ES6 — modules

Let’s talk about ECMAScript 2015



Overview

Today we have a couple of ways to create modules, export & import them. JavaScript doesn’t have any built-in module loader yet. Upcoming ECMAScript 2015 standard gives us a reason to make people happy. Finally ;)

We have third party standards: CommonJS and AMD. The most popular, but, unfortunately, incompatible standards for module loaders.

CommonJS is known from Node.js. It’s mostly dedicated for servers and it supports synchronous loading. It also has a compact syntax focused on export and require keywords.
AMD and the most popular implementation - RequireJS are dedicated for browsers. AMD supports asynchronous loading, but has more complicated syntax than CommonJS.

The goal for ES6 is (was) to mix these two standards and make both user groups happy.

ES6 gives us an easy syntax and support for asynchronous and configurable module loading.

Async model — no code executes until requested modules are available and processed.

Named export

Modules can export multiple objects, which could be simple variables or functions.

export function multiply (x, y) {
return x * y;
};

We can also export a function stored in a variable, but we have to wrap the variable in a set of curly braces.

var multiply = function (x, y) {
return x * y;
};
export { multiply };

We can even export many objects and like in the above example — we have to wrap exported statements in a set of curly braces if we use one export keyword.

export hello = 'Hello World';
export function multiply (x, y) {
return x * y;
};
// === OR ===
var hello = 'Hello World',
multiply = function (x, y) {
return x * y;
};
export { hello, multiply };

Let’s just imagine that we have modules.js file with all exported statements. To import them in another file (in the same directory) we use … import { .. } from .. syntax:

import { hello } from 'modules';
We can omit .js extension just like in CommonJS and AMD.

We can even import many statements:

import { hello, multiply } from 'modules';

Imports may also be aliased:

import { multiply as pow2 } from 'modules';

.. and use wildcard (*) to import all exported statemets:

import * from 'modules';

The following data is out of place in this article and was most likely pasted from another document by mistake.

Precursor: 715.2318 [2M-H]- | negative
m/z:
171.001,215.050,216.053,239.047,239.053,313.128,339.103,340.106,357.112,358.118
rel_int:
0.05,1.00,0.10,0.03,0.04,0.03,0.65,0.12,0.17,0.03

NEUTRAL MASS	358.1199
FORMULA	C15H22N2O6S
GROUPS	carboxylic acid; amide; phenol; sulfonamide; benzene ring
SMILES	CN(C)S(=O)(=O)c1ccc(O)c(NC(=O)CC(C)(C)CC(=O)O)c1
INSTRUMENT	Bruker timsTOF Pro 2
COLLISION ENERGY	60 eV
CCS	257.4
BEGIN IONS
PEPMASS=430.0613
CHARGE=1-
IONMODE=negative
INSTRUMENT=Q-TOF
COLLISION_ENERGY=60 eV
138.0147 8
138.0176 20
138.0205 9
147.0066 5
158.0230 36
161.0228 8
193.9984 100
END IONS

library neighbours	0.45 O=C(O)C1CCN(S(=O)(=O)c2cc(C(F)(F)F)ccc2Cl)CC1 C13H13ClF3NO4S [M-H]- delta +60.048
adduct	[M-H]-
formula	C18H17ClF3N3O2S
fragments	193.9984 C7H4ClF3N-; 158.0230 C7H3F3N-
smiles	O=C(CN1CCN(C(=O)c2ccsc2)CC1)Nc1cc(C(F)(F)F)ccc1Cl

Default export

In our module, we can have many named exports, but we can also have a default export. It’s because our module could be a large library and with default export we can import then an entire module. It could be also useful when our module has single value or model (class / constructor).

One default export per module.
export default function (x, y) {
return x * y;
};

This time we don’t have to use curly braces for importing and we have a chance to name imported statement as we wish.

import multiply from 'modules';
// === OR ===
import pow2 from 'modules';
// === OR ===
...
Module can have both named exports and a default export.
// modules.js
export hello = 'Hello World';
export default function (x, y) {
return x * y;
};
// app.js
import pow2, { hello } from 'modules';
The default export is just a named export with the special name default.
// modules.js
export default function (x, y) {
return x * y;
};
// app.js
import { default } from 'modules';

API

In addition, there is also a programmatic API and it allows to:

  • Programmatically work with modules and scripts
  • Configure module loading
SystemJS — universal dynamic module loader — loads ES6 modules, AMD, CommonJS and global scripts in the browser and NodeJS. Works with both Traceur and Babel.

Module loader should support:

  • Dynamic loading
  • Global namespace isolation
  • Nested virtualization
  • Compilation hooks



Whole series is also available as an ebook. I published it on leanpub.com

Future is bright!